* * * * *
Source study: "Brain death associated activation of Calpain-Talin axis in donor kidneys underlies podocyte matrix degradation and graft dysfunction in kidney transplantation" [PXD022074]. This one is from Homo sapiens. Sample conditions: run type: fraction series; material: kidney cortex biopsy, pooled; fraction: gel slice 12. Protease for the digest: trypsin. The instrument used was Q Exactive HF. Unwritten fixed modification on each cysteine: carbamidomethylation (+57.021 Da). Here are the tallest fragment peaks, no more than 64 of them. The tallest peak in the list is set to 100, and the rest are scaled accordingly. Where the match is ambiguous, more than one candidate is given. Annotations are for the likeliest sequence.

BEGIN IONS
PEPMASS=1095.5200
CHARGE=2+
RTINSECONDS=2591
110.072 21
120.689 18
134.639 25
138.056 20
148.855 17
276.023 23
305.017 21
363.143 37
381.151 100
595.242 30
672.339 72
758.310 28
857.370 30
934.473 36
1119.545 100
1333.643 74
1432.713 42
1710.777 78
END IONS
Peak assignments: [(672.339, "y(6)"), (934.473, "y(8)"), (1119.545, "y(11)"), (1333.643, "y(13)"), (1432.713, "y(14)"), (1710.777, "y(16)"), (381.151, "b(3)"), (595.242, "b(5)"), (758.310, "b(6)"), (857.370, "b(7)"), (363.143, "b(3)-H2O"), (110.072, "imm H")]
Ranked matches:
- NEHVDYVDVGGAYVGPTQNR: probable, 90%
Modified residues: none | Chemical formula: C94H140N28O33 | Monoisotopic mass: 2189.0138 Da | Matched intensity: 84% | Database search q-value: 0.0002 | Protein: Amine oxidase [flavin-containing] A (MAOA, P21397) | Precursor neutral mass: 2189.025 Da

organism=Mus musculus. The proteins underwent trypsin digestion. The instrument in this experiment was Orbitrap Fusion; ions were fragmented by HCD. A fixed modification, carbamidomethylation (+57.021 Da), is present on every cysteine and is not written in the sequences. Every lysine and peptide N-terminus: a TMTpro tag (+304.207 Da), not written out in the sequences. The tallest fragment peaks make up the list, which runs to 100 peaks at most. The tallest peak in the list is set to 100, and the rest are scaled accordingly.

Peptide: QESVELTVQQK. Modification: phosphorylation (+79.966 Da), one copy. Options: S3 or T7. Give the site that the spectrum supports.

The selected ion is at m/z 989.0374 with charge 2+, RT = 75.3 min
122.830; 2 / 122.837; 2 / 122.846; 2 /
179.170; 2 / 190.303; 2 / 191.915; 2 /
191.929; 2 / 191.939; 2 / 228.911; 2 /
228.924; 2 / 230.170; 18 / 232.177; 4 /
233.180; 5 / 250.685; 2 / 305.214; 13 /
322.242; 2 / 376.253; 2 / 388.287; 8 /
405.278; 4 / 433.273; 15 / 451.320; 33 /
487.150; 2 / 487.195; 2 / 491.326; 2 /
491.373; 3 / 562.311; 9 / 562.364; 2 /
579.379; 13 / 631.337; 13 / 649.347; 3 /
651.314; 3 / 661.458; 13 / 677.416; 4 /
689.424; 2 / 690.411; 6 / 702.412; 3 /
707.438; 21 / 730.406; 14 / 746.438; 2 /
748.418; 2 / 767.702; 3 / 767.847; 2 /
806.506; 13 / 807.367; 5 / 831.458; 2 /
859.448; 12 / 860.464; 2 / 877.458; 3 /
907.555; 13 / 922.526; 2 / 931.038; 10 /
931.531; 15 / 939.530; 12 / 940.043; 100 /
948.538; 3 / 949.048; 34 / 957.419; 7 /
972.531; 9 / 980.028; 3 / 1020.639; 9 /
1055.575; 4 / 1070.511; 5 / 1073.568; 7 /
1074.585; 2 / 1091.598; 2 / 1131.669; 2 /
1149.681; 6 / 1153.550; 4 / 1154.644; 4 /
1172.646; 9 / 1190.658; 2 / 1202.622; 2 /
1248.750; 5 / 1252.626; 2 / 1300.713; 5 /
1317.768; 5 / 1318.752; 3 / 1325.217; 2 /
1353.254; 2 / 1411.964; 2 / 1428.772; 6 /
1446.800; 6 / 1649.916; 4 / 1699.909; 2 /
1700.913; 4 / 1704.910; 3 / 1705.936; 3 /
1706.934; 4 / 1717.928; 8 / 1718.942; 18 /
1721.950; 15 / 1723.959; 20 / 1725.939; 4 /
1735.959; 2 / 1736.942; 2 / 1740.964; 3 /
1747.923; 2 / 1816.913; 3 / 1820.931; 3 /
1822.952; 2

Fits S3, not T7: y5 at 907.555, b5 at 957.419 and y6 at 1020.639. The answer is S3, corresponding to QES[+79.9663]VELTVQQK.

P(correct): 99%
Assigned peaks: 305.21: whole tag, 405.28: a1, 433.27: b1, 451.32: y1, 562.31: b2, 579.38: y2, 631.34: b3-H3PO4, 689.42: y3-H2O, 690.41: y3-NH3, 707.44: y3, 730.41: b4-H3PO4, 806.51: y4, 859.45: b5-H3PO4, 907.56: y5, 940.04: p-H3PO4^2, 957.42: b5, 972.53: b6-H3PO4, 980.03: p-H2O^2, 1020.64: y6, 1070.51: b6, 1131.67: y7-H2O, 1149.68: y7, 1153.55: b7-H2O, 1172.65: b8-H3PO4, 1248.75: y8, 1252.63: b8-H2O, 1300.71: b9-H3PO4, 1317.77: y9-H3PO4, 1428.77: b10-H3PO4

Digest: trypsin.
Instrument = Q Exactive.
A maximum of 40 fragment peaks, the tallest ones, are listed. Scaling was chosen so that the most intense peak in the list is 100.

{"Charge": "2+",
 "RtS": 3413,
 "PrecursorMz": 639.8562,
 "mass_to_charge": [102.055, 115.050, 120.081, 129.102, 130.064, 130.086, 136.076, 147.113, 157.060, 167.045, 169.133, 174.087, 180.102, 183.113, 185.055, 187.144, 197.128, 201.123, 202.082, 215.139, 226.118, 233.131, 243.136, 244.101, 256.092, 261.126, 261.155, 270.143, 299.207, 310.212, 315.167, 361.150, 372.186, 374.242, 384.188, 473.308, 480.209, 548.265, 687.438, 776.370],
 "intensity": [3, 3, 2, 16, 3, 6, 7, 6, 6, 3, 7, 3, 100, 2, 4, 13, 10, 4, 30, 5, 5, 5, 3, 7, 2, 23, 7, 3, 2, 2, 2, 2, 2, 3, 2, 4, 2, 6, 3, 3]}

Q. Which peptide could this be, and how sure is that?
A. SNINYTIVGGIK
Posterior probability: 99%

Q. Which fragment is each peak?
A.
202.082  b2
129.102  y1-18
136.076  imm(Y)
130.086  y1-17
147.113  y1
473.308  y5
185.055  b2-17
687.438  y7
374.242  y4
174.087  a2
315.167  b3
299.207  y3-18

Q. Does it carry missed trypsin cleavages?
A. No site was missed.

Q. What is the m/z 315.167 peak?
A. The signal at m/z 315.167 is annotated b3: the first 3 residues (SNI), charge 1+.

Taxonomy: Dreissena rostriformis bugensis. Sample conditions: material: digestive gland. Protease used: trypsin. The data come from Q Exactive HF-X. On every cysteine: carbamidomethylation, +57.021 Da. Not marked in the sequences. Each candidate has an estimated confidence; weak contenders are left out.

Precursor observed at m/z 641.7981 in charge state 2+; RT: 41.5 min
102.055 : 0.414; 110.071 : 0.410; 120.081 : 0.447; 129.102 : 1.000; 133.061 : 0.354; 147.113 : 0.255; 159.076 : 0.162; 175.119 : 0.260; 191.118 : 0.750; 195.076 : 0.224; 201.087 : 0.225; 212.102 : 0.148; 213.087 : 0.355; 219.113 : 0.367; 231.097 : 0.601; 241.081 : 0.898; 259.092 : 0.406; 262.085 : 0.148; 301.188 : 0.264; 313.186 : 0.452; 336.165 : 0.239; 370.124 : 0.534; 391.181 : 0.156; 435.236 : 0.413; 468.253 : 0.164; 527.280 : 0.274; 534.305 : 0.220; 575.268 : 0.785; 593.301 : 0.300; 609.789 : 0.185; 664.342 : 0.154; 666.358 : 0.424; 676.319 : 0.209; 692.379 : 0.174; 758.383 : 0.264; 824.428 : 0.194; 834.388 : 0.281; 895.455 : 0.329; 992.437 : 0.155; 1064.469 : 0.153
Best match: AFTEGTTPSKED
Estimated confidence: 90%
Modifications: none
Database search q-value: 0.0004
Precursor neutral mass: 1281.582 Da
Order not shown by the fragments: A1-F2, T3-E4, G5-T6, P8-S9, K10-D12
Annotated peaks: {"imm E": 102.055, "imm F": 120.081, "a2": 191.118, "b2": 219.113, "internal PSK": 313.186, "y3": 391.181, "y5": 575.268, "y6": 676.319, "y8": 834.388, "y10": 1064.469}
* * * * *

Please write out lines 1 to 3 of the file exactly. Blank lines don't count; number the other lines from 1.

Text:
Source study: "Brain death associated activation of Calpain-Talin axis in donor kidneys underlies podocyte matrix degradation and graft dysfunction in kidney transplantation" [PXD022074]. This one is from Homo sapiens. Sample conditions: run type: fraction series; material: kidney cortex biopsy, pooled; fraction: gel slice 12. Protease for the digest: trypsin. The instrument used was Q Exactive HF. Unwritten fixed modification on each cysteine: carbamidomethylation (+57.021 Da). Here are the tallest fragment peaks, no more than 64 of them. The tallest peak in the list is set to 100, and the rest are scaled accordingly. Where the match is ambiguous, more than one candidate is given. Annotations are for the likeliest sequence.

BEGIN IONS
PEPMASS=1095.5200